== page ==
And the link…I went to the printcompetition.com website and was appalled. It is 2022, but the printcompetition.com website looks like it was built in 1998. It is absolutely not mobile-friendly, it’s actually rather mobile-hostile (try it on your phone), in an age where mobile-first design is the industry standard because more people now browse on mobile devices than desktop. I am not surprised to still see some hobbyists and casual users building old-style web sites, but the more serious the web site wants to be, the less such a web design is expected or acceptable.

 

@slrimagery wrote:

There is a reason RAW and Reportage´ have been added to the list of categories.  Some folks are feeling so much more is being done by the software, Photoshop/Lightroom et. al. that we've lost touch with the capture itself.   Both categories demonstrate an in-camera capability that was ignored over the last several years.  


 

OK. This is interesting. The general idea? Totally valid. They want to get away from digital manipulation, they want to focus on the capture, the “in-camera capability,” get closer to what it was like when you shoot slide film: You cannot do anything to it after you hit the shutter. There is nothing wrong with this goal.

 

The problem is, digital raw is not like slide film, it’s more like negative film: If you want to see a “normal” image, you have to make unavoidable choices after the shot. The film is developed by choosing specific chemical ratios and timing, and the same goes for the print, so there are two sets of creative decisions for film after the shot. It is the same with digital raw.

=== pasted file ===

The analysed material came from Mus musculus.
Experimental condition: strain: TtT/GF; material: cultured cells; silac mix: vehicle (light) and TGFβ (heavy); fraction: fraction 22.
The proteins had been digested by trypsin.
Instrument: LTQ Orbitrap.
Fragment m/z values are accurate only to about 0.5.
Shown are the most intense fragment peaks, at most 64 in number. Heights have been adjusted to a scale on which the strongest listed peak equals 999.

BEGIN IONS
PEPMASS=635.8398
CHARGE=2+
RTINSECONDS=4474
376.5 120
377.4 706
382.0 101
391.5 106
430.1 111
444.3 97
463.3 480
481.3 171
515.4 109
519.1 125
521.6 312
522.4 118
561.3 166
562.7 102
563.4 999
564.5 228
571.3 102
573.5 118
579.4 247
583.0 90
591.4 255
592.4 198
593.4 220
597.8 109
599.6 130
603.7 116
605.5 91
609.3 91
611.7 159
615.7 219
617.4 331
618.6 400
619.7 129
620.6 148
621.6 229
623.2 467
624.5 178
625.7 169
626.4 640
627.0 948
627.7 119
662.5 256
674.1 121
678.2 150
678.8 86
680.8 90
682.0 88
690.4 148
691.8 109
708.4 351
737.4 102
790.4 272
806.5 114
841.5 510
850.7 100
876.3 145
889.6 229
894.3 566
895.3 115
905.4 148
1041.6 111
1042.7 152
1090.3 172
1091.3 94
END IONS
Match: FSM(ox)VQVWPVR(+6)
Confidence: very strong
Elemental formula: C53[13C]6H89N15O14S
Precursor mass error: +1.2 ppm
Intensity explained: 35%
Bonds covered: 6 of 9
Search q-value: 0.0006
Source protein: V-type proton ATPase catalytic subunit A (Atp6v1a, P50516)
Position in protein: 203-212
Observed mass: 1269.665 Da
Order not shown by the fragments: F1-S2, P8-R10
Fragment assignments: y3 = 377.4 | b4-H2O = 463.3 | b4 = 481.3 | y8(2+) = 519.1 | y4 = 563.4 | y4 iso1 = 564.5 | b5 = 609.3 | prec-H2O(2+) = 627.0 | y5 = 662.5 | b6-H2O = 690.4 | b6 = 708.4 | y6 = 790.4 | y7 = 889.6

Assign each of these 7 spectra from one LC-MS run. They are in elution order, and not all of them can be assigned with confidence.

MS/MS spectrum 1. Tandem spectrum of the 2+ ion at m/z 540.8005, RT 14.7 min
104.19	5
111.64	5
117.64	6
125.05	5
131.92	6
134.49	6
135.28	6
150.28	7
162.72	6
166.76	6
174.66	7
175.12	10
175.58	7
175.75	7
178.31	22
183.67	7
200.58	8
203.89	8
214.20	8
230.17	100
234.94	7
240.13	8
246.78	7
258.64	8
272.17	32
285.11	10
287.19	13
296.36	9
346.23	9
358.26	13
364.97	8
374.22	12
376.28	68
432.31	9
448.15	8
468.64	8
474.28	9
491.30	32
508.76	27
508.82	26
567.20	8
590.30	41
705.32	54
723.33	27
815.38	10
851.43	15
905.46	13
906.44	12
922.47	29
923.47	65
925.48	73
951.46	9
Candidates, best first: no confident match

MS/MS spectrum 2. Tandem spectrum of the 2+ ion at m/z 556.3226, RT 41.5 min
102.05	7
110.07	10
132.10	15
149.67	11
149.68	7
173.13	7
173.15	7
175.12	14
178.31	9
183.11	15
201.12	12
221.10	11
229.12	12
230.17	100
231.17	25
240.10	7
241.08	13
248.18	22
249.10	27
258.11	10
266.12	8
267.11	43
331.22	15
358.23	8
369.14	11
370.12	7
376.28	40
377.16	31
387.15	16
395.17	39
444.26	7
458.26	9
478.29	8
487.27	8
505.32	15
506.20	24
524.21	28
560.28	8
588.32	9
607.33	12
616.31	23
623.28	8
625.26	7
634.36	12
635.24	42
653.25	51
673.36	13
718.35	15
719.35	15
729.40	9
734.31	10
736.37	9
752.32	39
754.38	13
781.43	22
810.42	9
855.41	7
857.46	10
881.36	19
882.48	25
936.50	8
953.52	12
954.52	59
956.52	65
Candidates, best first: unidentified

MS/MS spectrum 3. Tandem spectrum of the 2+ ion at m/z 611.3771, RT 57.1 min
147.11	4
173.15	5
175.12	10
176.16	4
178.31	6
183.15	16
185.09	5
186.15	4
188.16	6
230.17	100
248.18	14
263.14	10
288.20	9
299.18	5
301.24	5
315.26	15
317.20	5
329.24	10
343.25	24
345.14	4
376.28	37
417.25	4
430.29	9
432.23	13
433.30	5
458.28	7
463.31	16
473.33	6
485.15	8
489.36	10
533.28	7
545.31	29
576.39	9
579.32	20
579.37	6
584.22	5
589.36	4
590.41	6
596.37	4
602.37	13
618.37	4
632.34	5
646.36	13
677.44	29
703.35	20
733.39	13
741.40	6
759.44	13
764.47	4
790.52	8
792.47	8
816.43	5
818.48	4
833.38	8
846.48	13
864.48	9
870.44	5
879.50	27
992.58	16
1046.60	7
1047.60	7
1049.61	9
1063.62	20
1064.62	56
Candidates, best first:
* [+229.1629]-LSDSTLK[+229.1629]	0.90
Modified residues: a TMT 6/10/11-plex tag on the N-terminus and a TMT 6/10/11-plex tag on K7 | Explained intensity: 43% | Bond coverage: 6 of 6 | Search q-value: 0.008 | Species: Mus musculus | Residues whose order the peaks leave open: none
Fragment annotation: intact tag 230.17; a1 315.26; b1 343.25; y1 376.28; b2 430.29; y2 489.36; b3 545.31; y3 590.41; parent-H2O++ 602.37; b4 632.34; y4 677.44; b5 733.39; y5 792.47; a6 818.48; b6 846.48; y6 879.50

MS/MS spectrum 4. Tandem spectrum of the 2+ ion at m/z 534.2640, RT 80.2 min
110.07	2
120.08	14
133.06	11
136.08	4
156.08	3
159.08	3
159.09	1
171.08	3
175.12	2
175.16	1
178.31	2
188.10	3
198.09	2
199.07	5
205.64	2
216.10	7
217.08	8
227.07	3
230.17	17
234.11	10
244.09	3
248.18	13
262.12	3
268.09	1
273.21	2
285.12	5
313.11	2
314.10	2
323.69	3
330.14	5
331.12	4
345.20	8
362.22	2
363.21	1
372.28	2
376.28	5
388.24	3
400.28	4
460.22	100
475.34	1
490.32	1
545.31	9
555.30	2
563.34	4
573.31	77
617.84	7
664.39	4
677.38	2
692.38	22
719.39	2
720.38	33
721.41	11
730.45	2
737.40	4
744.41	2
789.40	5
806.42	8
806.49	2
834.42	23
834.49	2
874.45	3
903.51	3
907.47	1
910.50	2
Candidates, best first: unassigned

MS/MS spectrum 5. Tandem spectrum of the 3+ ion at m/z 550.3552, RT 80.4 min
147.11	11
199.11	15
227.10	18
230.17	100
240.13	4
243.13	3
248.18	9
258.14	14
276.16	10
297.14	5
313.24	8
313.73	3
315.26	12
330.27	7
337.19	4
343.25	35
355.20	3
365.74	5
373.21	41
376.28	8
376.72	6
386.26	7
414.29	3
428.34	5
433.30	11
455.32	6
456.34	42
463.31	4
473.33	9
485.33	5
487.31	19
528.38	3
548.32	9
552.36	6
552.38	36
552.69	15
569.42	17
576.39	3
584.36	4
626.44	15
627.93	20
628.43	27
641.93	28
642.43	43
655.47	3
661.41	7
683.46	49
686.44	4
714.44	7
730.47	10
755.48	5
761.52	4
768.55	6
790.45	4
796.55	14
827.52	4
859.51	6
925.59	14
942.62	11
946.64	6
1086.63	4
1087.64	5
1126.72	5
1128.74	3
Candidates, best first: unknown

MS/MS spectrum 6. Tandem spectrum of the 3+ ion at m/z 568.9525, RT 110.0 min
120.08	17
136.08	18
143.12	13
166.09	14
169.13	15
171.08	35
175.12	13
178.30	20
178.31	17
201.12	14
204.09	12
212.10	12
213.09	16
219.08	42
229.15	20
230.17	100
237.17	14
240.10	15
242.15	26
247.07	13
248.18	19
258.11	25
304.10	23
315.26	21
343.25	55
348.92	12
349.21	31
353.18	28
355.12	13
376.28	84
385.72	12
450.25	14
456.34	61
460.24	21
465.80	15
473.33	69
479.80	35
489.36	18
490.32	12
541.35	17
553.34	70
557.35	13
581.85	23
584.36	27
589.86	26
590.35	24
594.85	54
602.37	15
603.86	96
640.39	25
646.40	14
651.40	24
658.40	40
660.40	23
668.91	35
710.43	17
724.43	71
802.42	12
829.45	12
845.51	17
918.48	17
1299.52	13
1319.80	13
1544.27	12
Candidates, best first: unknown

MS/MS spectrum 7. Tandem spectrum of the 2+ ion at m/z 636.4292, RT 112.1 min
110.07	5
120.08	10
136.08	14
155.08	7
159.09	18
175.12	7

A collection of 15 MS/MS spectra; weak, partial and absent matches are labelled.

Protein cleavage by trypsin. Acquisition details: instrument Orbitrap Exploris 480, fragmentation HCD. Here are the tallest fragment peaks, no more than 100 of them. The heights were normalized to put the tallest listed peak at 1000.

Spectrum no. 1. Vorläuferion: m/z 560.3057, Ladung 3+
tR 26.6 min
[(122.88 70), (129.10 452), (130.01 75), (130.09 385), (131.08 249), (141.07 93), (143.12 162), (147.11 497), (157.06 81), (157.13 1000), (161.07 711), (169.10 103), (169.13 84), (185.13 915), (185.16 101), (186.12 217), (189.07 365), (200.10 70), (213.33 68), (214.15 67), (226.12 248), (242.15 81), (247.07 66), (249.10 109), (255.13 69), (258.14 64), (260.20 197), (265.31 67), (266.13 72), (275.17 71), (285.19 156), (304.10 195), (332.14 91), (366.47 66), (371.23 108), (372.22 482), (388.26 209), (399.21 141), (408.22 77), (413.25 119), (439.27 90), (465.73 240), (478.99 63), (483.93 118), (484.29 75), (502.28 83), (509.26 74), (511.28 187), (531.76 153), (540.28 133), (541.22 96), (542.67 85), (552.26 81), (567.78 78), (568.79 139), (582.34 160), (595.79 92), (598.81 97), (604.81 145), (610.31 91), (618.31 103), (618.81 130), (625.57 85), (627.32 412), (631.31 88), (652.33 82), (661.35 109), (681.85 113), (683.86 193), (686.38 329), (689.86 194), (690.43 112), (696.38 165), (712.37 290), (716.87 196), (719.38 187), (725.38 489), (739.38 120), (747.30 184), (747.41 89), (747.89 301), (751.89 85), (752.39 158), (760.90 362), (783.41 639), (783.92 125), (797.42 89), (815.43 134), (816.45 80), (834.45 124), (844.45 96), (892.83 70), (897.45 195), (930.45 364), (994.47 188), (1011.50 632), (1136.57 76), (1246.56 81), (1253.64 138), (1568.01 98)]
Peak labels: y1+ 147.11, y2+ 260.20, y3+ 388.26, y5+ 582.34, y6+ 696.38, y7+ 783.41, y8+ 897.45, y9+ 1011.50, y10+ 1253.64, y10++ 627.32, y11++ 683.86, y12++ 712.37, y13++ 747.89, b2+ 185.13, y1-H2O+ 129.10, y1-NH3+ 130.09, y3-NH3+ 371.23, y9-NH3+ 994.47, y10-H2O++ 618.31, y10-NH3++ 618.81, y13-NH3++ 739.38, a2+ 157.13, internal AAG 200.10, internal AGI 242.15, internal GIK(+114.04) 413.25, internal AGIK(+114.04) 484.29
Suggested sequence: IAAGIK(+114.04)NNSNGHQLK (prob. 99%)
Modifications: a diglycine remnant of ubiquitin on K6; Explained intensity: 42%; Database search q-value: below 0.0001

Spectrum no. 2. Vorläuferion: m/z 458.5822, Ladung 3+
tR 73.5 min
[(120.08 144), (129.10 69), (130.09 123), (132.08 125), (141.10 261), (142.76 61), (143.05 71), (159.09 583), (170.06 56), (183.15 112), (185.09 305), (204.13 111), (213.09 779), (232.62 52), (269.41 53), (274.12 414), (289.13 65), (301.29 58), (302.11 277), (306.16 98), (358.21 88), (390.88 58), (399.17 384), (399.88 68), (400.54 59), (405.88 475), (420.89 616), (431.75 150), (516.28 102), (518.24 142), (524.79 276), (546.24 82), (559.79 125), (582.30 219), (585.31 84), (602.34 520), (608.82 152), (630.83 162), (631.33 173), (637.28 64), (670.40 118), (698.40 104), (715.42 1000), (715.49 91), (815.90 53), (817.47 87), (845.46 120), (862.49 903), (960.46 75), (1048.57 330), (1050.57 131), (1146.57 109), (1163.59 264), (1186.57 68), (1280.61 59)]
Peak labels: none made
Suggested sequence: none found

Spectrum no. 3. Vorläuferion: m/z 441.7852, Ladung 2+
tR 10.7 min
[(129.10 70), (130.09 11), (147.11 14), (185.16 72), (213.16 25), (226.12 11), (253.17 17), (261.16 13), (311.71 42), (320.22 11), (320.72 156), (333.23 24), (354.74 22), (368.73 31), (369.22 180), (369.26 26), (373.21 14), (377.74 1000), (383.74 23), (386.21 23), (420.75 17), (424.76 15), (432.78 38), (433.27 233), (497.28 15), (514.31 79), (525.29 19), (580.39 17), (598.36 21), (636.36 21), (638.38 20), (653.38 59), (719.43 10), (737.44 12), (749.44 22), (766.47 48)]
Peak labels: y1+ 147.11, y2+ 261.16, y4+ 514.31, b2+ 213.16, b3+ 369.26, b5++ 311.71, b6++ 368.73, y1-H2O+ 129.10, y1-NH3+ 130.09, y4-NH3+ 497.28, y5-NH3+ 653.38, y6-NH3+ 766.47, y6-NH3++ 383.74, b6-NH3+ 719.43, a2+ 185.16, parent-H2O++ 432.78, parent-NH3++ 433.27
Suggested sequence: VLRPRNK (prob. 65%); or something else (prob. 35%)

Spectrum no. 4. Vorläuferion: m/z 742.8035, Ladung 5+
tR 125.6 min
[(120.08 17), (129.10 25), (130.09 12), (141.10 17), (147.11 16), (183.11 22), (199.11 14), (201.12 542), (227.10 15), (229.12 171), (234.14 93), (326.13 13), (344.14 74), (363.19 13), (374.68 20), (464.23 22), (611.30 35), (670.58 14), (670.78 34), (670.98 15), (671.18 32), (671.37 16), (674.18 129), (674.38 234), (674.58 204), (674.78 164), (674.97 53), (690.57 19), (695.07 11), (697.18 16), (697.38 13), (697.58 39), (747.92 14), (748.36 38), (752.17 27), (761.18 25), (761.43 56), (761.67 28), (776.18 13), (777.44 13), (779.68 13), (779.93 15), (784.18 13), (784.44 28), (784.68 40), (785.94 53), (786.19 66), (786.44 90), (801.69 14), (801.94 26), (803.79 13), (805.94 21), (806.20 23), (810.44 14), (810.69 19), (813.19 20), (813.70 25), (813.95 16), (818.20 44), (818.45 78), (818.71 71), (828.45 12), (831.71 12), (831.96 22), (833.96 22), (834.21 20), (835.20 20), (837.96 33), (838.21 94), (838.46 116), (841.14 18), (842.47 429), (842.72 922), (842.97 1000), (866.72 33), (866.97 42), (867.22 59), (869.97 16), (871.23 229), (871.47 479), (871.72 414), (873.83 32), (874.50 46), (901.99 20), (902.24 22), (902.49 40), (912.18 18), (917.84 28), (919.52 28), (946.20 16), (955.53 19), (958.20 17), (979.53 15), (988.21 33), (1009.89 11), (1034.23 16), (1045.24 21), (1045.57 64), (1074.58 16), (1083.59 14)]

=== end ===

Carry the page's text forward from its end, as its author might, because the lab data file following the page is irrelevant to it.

So how would the competition reach the goal of only showing “in-camera capability?” They must remove not only post-processing interventions by the user, but they must also remove digital processing variations across cameras and applications that could be used to view the raw files. They might not like Lightroom, but the same problem is going to come up with any other software they use. They are all going to render raws based on their own defaults like Lightroom, and they are all going to do it slightly differently.

 

You know what they really want, even though they don’t appear to say so? 

They don’t want raw. They should have photographers shoot for this competition in JPEG.

An out-of-camera JPEG file would be the closest to the slide film experience, where you see what the camera rendered itself, and the image’s appearance will not change in different applications. It’s locked in, and the photographer’s creative intention is locked in and visible with it.

 

Unprocessed raw won’t get them that. All they will see is “oh, that's a lot of nice linear raw data,” but what will be completely missing is…the photographer’s creative intention. To get at the photographer’s intention, they probably want to refer at the JPEG camera-rendered preview that came with the raw file, but that just gets you back to the idea in the previous paragraph: They don’t need the raw file, they only need to see a JPEG rendered by the camera only.

 

But even that just raises more questions: Is the photographer allowed to change in-camera processing presets of defaults (sharpening, tint…) in camera? Or is there a rule that all photographers must shoot at camera defaults? If so, there is still potential bias…For exampkle, if the judges happen to like Sony default color/sharpening better than Nikon color, but you shoot Nikon and aren’t allowed to alter the camera settings, you could lose to the Sony shooters…

 

…so, there are all kinds of things about this competition that need to be clarified or are just questionable.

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Adobe Community Professional ,
Feb 11, 2022 Feb 11, 2022